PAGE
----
How long should you wait before you reapply for a mortgage?

By Maera Tezuka

A man holds up a declined loan application

Failing to secure a loan from a mortgage lender can seriously throw you off track if you're not expecting to be declined. It's also not hard to see a failed application as a judgement on your current financial standing. After all, if you've just been denied for a loan, it is only natural to wonder why you got rejected, as well as what you can do to bounce back and how long you should wait before reapplying.

Truth be told, there is no one correct timeframe before you can reapply for a mortgage – provided you understood what caused the initial rejection and have demonstrably worked to fix whatever problems were flagged the first time around. If you want to ensure the lowest risk of rejection possible, it is best to wait for a year since most of lenders only pay attention to applications made in the last 3-6 months. Every credit application is kept on file for at least a year, and a number of consecutive credit applications can say something bad about you as a borrower.

Needless to say, if you are planning to get back to the same lender, it is best to ask them for their policy on re-application. Of course, you could potentially ignore the year-long wait, approach other lenders, especially ones specialising on low documentation or low deposit loans (if this applies on your case), you may just get approved.

What to do after you have been denied a mortgage

The first and the most sensible thing to do after your failed attempt to secure a mortgage is to follow up with the lender about why you got rejected. Discuss the factors that lead to their decision to dismiss your request and you will have a clear idea on what you need to fix when you are ready to send out another mortgage application.

If your credit history is the culprit, many experts advise you to wait for two years before reapplying for a loan, in order to clean any blemishes off of your history. This is in part due to changes made in the credit reporting system in 2014, which made prospective borrowers' credit history over the last 24 months available to lenders.

Any defaulted loans or missed payments over that period can affect a lender’s judgment on you when it’s time to review and determine your ability to repay the loan.

Not only do lenders have several ways to check a borrower’s financial capabilities, they often cross examine various financial papers such as credit reports and bank statements to get a bigger picture of a borrower's overall status. As such, lenders and banks commonly reject applications due to bad credit, outstanding debts and lack of genuine savings.

On the bright side, there are some fixes available to mend any gaps on your application:

How to fix: Credit problems.

Having a bad credit is one of the biggest red flags when applying for a loan. A credit report basically describes the ebb and flow of your money, that’s why lenders often use it to see how you spend your money and gauge how prudent you are in repaying financial commitments.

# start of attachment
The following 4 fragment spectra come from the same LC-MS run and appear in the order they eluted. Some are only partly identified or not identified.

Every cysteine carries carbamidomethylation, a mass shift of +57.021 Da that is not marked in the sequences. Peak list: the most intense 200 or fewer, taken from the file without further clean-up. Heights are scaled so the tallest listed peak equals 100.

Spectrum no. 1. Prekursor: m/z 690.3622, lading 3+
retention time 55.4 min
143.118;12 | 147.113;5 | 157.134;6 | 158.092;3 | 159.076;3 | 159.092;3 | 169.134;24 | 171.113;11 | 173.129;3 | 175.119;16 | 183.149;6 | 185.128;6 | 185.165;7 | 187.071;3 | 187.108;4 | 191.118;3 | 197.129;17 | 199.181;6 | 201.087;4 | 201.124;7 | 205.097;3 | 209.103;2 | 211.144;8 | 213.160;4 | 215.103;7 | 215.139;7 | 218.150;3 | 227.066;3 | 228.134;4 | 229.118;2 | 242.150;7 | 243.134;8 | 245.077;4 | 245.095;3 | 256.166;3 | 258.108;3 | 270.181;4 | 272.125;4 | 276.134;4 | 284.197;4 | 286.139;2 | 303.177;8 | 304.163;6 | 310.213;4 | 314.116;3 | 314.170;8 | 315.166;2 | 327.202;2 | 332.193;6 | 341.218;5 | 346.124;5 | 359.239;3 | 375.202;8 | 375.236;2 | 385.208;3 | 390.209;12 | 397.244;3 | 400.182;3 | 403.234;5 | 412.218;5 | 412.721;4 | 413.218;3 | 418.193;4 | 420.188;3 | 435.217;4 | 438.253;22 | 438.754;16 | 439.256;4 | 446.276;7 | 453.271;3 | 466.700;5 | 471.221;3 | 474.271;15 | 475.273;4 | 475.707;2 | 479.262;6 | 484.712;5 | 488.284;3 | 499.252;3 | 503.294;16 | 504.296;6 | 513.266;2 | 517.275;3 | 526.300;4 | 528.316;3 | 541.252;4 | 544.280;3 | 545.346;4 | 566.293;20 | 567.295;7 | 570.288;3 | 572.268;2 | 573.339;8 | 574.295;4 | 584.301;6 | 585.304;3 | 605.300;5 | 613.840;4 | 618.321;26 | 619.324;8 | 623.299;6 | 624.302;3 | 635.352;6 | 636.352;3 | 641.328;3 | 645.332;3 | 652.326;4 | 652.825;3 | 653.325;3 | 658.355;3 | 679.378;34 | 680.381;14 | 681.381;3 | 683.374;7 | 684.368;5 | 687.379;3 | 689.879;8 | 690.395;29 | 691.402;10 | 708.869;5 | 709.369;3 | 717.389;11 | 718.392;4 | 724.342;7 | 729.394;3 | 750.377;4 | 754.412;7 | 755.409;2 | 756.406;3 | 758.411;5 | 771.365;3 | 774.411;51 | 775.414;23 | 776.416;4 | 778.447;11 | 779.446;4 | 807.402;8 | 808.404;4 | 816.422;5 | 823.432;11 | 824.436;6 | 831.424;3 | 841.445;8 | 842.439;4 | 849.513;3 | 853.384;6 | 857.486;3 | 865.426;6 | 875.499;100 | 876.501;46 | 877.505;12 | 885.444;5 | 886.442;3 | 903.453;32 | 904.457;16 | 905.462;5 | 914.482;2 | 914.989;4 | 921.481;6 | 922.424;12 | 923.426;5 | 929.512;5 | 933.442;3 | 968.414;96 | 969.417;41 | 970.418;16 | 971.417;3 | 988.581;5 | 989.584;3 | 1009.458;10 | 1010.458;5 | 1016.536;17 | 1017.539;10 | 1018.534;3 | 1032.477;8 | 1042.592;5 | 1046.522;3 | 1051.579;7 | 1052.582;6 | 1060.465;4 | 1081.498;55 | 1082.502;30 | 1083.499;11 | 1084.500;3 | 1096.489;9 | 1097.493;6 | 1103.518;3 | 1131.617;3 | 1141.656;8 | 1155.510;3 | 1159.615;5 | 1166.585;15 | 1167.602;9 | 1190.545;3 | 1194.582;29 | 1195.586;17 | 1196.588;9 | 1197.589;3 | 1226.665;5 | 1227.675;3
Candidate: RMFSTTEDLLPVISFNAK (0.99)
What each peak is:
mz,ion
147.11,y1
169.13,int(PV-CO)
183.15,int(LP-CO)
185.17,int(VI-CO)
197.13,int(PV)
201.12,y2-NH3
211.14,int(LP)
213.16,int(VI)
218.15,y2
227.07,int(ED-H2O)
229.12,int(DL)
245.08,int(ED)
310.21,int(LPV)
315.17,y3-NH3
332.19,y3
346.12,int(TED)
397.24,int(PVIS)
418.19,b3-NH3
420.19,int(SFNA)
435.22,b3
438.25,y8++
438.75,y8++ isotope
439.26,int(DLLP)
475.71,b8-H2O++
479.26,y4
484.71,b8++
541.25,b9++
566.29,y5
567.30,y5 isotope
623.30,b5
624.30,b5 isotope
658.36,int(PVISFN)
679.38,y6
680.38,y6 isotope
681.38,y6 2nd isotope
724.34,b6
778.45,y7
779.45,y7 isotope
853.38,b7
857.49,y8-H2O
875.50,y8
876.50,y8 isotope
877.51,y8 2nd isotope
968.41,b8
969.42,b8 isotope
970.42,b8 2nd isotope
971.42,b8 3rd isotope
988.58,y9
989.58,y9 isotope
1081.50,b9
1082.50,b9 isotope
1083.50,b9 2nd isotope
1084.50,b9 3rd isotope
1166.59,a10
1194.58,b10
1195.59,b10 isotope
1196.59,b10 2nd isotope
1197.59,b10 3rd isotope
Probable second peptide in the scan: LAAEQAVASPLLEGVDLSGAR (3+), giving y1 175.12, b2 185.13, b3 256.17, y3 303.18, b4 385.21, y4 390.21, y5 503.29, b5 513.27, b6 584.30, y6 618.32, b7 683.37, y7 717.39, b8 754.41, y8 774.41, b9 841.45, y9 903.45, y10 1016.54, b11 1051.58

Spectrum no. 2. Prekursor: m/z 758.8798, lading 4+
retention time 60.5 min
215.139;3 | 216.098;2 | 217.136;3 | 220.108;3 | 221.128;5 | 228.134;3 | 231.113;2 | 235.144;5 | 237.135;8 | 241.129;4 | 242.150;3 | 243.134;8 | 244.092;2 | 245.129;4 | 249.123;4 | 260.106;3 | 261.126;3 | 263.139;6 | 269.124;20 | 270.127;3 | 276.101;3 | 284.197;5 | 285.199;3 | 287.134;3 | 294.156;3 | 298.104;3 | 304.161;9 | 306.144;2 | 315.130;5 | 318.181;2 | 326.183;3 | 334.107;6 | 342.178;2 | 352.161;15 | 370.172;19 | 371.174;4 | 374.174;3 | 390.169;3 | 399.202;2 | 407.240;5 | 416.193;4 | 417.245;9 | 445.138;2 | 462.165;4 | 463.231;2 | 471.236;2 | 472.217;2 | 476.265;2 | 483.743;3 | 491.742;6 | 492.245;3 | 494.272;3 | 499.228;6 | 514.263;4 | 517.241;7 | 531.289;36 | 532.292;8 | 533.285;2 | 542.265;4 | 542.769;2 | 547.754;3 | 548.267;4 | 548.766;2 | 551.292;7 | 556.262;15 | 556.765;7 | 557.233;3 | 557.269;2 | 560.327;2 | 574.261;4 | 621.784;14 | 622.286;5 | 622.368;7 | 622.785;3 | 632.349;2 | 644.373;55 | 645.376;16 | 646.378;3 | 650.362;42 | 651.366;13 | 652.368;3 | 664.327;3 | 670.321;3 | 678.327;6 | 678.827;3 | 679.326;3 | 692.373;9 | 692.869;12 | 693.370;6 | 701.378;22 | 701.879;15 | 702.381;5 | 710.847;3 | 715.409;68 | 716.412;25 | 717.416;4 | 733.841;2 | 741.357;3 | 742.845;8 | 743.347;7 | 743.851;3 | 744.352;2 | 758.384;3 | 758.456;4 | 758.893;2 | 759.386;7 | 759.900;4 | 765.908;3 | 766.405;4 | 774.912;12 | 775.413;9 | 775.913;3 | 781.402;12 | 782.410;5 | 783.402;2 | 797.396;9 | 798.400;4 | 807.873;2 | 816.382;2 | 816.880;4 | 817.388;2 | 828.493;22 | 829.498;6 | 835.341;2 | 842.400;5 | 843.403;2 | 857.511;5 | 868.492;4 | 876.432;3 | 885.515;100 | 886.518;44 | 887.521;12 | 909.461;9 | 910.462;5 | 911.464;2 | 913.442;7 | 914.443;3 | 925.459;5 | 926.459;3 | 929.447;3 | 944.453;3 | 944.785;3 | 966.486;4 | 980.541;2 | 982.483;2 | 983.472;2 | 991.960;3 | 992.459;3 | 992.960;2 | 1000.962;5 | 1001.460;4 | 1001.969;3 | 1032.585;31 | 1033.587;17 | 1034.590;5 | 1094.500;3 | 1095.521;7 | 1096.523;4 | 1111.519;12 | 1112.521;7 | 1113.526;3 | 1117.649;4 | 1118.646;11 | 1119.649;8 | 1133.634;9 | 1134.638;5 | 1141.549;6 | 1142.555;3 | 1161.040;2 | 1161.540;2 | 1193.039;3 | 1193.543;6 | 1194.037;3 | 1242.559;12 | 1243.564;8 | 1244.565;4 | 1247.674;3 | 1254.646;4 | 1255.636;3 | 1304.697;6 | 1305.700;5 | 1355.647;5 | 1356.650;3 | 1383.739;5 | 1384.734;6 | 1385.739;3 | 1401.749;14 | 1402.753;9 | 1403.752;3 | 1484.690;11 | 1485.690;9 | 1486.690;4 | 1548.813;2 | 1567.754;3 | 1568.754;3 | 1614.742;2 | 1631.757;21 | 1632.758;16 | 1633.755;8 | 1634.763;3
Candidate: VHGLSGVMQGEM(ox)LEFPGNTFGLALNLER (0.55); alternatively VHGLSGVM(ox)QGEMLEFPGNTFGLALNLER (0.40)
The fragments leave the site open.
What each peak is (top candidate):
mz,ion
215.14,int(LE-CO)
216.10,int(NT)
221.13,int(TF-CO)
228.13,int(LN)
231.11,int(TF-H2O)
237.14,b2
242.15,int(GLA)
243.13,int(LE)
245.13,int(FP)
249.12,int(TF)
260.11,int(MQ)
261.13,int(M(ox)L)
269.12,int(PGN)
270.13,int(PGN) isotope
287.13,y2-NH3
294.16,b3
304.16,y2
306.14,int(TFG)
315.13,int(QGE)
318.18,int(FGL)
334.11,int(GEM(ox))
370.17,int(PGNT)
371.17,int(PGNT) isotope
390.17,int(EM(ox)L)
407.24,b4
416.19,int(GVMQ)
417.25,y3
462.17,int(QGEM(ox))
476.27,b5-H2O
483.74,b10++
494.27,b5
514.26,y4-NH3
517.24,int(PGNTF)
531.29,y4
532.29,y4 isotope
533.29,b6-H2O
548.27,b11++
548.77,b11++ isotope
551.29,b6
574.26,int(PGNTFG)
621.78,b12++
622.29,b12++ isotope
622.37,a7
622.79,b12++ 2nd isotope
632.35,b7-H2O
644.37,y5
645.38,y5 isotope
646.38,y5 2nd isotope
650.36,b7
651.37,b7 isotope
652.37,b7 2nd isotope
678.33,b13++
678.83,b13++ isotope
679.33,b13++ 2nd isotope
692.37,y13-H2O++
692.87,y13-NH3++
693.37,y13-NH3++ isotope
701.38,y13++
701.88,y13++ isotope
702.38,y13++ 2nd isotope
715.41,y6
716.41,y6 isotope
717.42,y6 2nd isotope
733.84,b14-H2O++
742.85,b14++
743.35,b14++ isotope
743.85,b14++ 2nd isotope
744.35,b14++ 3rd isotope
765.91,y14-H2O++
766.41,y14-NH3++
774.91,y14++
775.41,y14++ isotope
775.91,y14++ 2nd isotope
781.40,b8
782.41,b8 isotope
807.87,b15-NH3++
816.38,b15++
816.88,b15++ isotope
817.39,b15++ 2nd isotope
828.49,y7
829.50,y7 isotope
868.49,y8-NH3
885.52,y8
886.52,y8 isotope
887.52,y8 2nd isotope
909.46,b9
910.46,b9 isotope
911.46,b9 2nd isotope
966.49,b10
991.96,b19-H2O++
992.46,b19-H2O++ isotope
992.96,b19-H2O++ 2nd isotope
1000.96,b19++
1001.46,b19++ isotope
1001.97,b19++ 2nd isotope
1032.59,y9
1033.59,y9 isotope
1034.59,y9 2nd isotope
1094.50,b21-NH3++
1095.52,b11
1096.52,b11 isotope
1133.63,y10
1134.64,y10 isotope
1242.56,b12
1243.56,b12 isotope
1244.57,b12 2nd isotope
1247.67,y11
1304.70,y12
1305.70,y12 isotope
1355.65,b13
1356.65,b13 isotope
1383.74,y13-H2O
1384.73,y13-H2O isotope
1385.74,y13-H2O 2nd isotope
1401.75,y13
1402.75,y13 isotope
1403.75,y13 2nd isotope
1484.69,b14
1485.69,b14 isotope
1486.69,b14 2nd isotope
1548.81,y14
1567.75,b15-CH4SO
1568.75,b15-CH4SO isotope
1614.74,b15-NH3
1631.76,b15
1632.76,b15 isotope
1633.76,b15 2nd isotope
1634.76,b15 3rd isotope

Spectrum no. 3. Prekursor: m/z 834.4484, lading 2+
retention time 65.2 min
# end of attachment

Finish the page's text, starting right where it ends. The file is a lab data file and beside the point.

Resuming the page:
If you have any loan defaults, outstanding debts, or failed to pay bills on time, it is high time to do something about it.

One of the quick fixes to scrub your file of any ‘black marks’ is to pay any overdue repayments. If you're willing to wait for an extended period of time, you should try to earnestly build up your credit, as well.

How to fix: Outstanding debts.

It’s not a big secret that financial institutions calculate and compare your day-to-day expenses against your income, in order to see how much you will have left to repay the loan.

Banks are obligated by the law to lend money responsibly. In other words, they need to make sure borrowers will not be financially hamstrung by having to pay off a long-term loan like a mortgage.

As such, if your ability to repay is the problem, find ways to increase your funds by either making a budget or adjusting your current one to fit the bill (whichever applies to your situation). You could also consider looking into a side gig to beef up your income or finding more stable employment, if possible.

How to fix: Lack of savings.

Genuine savings is one of the essential factors financial institutions look out for in loan applicants. When you can show that you have been able to accumulate some significant savings, lenders are more likely to think of you as a borrower who has enough income generating capacity to cover the additional expense of a mortgage.

However, if lenders feel that you do not have enough savings to compensate for your current lifestyle, you may need to find new ways to generate income or otherwise increase your savings.

While you are building up your savings, it is also a good idea to increase the amount you'll put forward as a deposit, as the higher the deposit, the lower the monthly repayment.

It might seem cruel when mortgage lenders reject a loan application, but they have the responsibility and obligation to be wary of everyone who applies for a mortgage. After all, they're on the hook if they lend to an unsuitable borrower.

On the flip side, if you are on the edge of a financial crisis and haven’t realized it, being declined for a loan can actually save you from rock bottom and potentially losing the property to repossession.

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